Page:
The dad-of-two was filmed on CCTV carrying the sports bags he allegedly stuffed his daughters’ bodies into from his Audi A3 to his boat at a marina in the Tenerife capital Santa Cruz.

The empty vessel, minus the anchor, was discovered off Puertito de Guimar on the east corner of the island just over 10 miles south of Santa Cruz hours after he and the girls vanished.

A Spanish Oceanographic Institute search vessel is continuing to comb the ocean bed in the area where Oliva’s body was found.

A diving bottle and duvet cover belonging to the youngsters’ father was discovered last Monday more than 3,000 feet underwater near the same area.

Police investigators have concluded that Gimeno allegedly drugged and killed the girls at his home before putting them in separate holdalls, taking their bodies out to sea and tossing them into the ocean with the anchor attached.

Opened medicine packets containing sedatives and muscle relaxants were discovered in his living room, Catalan newspaper El Periodico said.

It emerged after the abduction that Gimeno had threatened his estranged wife over her new relationship with an older Belgian man named locally as Eric Domb.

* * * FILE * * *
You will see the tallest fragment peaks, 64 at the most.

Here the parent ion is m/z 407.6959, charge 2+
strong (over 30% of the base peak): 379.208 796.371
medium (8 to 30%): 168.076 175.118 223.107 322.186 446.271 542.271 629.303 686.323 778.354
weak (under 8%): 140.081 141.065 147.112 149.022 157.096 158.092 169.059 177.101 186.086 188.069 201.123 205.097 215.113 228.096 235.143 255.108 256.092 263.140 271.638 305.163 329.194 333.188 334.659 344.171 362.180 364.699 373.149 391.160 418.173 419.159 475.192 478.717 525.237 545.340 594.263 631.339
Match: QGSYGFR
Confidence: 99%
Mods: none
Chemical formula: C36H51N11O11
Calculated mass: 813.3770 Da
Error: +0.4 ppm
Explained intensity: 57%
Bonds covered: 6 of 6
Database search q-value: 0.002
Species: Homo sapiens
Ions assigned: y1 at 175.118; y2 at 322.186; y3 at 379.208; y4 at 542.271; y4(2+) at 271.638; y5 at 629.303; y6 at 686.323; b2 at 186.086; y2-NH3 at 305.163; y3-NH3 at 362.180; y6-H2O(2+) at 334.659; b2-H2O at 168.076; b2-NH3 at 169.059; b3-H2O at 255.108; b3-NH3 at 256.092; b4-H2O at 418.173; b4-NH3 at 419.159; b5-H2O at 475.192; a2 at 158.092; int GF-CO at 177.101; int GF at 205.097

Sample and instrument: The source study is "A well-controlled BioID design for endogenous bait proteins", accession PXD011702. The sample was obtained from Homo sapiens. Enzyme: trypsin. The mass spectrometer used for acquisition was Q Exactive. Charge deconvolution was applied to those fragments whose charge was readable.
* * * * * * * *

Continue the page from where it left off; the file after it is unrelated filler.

He is said to have beaten up Eric, 60, before snatching his daughters.

The alleged attack was not reported to cops for fear it would inflame an already-tense situation.

A minute’s silence took place for Anna and Olivia at midday on Friday in Santa Cruz.

Jose Manuel Bermudez, the mayor of Tenerife capital Santa Cruz, said after the gruesome discovery: “There are no words to express the terrible desolation I feel.

“From respect for the mother’s pain and with all the caution the terrible news that is reaching us deserves, I want to express to the family all the solidarity of the citizens of Santa Cruz.”

Cristiano Ronaldo’s partner Georgina Rodriguez was among celebs who used their social media accounts to highlight the girls’ disappearance in the days after they went missing.


Women’s Aid has this advice for victims and their families:

  • Always keep your phone nearby.
  • Get in touch with charities for help, including the Women’s Aid live chat helpline and services such as SupportLine.
  • If you are in danger, call 999.
  • Familiarise yourself with the Silent Solution, where you call 999 and press ‘55’ if you can’t safely speak.
  • Always keep some money or a bank card on you, including change in case you need a pay phone or bus fare.
  • If you suspect your partner is about to attack you, try to move towards an exit if you are inside the house and get your phone in case you need to call for help.
  • Avoid the kitchen and garage, where there are likely to be knives or other potential weapons. Avoid rooms where you might become trapped, such as the bathroom.

Women’s Aid provides a live chat service – available every day from 10am-6pm or email [email protected]

SupportLine is open Tuesday, Wednesday and Thursday from 6pm to 8pm on 01708 765200. The charity’s email support ­service is open weekdays and weekends during the crisis – [email protected]

You can also call the freephone 24-hour ­National Domestic Abuse Helpline on 0808 2000 247.